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I have been working on a java program in which I need to calculate and store immense values into an array. So far, I get the value by plugging in an entered variable into an exponential function:

Math.pow(7,x);

I've decided to store the value into a BigInteger array, but I do not know how to store these regular manipulated values with the provided constructors BigInteger provides. For the 'x' value, I am actually using quite large numbers which launch the specified value over what longs can store. I seem to come full circle with every solution I think of...simply doing:

bigArray[i] = new BigInteger((long)Math.pow(7,x));

Does not work, since I am dealing with values larger than 100 as x. What can I do?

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Do

BigInteger bi = BigInteger.valueOf(7).pow(x);
  • Thanks aioobe, that totally solved my issue! – Drew Erikson Dec 21 '14 at 22:51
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aioobe's answer already provided, suggesting using BigInteger.valueOf is correct, but I want to provide some additional information.

As he says:

BigInteger bi = BigInteger.valueOf(7).pow(x);

But lets also look at the Java documentation with regard to the "valueOf()" method:

"This "static factory method" is provided in preference to a (long) constructor because it allows for reuse of frequently used BigIntegers."

See: http://docs.oracle.com/javase/7/docs/api/java/math/BigInteger.html#valueOf(long)

  • Thanks for the help! The additional information also helps – Drew Erikson Dec 21 '14 at 22:52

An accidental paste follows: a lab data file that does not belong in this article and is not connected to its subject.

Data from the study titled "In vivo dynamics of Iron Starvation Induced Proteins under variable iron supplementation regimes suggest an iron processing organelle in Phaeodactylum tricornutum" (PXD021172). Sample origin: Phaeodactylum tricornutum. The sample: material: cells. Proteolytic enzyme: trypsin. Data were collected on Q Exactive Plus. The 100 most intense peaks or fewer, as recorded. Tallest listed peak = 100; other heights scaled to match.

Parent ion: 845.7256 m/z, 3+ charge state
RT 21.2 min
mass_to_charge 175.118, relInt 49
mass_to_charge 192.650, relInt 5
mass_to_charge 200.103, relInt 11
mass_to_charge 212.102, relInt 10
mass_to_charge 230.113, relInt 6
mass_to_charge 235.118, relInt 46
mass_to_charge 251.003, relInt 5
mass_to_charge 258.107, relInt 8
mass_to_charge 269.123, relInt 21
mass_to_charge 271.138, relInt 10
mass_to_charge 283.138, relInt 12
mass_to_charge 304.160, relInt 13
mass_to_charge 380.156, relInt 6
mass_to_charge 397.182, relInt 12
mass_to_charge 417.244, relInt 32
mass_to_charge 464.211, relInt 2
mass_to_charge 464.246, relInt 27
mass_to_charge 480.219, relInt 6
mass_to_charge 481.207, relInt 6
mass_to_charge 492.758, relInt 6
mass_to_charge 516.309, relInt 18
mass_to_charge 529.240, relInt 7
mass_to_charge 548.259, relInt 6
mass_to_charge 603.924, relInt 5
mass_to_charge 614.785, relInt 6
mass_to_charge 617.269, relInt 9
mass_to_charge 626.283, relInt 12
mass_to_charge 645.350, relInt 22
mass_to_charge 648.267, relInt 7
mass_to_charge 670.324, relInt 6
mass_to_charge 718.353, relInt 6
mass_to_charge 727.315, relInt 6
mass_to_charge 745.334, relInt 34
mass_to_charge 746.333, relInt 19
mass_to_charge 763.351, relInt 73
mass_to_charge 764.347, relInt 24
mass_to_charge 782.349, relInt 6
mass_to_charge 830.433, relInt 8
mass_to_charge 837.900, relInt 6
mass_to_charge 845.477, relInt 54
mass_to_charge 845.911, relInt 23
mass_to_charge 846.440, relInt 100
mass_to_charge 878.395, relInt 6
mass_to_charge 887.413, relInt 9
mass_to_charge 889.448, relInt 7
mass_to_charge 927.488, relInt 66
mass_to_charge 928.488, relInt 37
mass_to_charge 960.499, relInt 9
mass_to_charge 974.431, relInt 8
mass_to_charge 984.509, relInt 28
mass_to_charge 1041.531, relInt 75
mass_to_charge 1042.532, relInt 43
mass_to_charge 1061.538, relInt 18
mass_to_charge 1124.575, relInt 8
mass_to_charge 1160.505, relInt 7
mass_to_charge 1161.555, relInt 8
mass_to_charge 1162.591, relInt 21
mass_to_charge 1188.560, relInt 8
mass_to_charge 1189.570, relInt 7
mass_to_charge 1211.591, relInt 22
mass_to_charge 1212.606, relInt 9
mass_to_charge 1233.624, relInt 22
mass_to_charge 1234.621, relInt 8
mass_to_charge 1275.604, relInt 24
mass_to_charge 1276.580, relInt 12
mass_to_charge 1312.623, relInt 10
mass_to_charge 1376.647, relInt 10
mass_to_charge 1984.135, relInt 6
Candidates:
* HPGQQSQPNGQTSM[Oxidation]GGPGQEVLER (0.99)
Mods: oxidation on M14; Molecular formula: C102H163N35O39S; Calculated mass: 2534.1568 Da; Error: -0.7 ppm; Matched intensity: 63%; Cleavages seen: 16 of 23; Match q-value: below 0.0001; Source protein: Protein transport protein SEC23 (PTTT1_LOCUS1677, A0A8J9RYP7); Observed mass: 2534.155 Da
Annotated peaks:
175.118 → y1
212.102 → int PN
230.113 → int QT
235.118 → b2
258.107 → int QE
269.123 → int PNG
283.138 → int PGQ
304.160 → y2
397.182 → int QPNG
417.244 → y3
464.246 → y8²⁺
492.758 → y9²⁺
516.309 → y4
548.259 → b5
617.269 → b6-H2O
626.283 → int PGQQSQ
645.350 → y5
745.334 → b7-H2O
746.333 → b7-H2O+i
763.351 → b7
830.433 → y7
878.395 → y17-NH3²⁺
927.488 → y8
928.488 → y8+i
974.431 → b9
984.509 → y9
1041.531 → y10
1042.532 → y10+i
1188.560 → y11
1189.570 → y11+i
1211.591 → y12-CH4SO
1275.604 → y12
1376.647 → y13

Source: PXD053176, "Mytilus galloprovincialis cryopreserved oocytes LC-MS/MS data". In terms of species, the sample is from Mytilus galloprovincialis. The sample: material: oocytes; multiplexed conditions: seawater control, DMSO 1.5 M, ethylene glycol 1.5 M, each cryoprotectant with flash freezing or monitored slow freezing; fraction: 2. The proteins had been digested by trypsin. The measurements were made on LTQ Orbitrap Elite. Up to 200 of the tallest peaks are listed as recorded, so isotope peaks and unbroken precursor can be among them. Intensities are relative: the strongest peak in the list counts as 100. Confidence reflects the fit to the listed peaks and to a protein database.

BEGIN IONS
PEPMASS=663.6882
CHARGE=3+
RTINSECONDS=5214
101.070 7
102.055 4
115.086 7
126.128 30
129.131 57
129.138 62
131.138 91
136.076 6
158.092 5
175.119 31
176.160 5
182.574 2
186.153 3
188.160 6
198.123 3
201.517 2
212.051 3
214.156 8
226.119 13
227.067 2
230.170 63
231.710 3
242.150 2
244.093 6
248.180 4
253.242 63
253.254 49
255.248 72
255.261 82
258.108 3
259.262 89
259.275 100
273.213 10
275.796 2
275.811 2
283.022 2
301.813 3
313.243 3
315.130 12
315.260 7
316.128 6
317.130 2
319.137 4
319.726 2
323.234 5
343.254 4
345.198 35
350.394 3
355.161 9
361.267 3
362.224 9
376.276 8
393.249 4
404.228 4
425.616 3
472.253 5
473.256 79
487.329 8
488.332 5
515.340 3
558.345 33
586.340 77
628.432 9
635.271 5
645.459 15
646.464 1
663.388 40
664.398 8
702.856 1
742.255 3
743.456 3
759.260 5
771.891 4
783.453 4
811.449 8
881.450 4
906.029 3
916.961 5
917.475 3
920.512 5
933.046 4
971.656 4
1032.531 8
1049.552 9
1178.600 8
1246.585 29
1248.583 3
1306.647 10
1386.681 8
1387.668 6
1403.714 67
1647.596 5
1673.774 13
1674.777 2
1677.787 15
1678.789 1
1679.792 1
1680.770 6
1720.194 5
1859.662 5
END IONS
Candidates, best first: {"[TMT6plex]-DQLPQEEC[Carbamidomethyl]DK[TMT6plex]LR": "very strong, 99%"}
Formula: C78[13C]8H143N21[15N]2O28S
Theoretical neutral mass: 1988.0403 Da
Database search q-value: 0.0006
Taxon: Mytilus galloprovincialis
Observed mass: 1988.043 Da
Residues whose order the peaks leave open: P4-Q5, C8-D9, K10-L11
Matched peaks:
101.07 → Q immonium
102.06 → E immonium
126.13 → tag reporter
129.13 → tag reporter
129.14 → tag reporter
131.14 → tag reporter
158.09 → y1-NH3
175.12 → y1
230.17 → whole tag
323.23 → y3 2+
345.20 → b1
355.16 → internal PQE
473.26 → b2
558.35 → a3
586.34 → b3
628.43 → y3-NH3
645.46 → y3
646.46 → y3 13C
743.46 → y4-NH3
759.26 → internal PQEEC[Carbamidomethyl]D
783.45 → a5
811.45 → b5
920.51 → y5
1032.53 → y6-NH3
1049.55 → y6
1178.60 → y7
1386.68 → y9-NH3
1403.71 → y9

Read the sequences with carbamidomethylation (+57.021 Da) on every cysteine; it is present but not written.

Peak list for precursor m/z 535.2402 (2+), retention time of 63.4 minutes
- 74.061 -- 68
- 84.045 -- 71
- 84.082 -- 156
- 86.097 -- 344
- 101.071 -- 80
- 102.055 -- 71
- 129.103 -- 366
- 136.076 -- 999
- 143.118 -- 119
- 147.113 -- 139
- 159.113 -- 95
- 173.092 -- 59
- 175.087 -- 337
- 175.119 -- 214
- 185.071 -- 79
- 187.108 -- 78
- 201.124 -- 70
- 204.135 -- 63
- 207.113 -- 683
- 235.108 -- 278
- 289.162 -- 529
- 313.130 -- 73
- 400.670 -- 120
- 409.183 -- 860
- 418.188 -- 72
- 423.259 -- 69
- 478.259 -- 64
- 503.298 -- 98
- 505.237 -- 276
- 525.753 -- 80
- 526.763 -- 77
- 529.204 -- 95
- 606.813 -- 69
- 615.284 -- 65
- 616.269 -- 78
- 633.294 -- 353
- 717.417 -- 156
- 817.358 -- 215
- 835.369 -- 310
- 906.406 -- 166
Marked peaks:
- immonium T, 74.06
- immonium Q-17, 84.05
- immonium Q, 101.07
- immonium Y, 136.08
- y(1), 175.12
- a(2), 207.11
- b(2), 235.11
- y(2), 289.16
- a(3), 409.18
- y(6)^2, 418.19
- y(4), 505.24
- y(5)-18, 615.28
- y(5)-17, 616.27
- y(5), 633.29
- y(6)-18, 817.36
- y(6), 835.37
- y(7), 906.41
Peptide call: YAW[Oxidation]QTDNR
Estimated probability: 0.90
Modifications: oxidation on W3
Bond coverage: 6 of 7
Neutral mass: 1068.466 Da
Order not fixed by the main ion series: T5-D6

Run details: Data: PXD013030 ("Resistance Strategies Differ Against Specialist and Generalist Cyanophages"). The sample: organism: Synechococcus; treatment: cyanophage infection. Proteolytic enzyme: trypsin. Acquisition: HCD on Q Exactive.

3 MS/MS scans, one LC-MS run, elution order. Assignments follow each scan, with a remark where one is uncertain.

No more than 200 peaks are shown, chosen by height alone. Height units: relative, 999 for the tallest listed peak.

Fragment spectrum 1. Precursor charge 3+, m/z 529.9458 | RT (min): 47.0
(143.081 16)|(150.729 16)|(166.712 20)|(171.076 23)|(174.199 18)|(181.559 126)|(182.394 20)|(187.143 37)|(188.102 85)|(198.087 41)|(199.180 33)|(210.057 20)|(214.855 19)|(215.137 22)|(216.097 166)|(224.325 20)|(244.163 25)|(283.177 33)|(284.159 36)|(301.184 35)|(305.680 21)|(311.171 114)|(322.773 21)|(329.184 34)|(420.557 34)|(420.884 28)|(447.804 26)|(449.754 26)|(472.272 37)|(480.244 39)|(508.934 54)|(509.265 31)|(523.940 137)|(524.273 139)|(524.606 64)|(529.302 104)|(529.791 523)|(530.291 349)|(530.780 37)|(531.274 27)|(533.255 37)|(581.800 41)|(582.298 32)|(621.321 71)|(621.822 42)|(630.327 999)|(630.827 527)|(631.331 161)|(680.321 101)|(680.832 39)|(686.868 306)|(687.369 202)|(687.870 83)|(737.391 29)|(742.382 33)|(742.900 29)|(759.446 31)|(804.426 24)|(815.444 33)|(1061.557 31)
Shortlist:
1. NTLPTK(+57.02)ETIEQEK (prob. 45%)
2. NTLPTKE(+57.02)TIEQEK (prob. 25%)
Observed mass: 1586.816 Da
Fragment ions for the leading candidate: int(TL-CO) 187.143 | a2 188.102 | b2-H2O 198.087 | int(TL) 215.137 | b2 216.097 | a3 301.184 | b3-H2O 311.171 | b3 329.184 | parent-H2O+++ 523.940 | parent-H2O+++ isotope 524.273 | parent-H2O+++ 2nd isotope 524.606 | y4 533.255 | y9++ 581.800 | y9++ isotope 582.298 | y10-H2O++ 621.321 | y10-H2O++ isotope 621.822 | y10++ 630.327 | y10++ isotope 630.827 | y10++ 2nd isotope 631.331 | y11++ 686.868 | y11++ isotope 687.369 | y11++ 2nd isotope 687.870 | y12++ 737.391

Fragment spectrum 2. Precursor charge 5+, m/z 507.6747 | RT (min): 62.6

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Supply string as the param to BigInteger constructor E.g.

BigInteger bigInteger = new BigInteger("1000000000000000000000000000000000000000000000000000000000000000000");

In your case

 BigInteger bigInteger = new BigInteger("7").pow(x);
  • Maybe some people didn't bother to read it. I don't know. – Dawood says reinstate Monica Dec 21 '14 at 21:36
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    Most downvotes were on the previous revision of the answer that did not even include BigInteger::pow. Still, I don't understand why you recommend the use of the String based constructor. – aioobe Dec 21 '14 at 21:36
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    Maybe, but it's common courtesy, if you downvote something, to hang around for a while to see if the poster improves the posting, which is what happened here. – Dawood says reinstate Monica Dec 21 '14 at 21:37
  • @aioobe I am passing string because long l = 1000000000000000000000000000000000000000000000000; will not even compile but BigInteger bigInteger = new BigInteger("1000000000000000000000000000000000000000000000000").pow(10); will work like a charm – sol4me Dec 21 '14 at 21:43
  • But the OP has not said anything about large bases. He even puts 7 as an example. The problem is when he varies x which he states goes as high as 100. Neither of these numbers come close to requiring the String-based constructor. – aioobe Dec 21 '14 at 21:45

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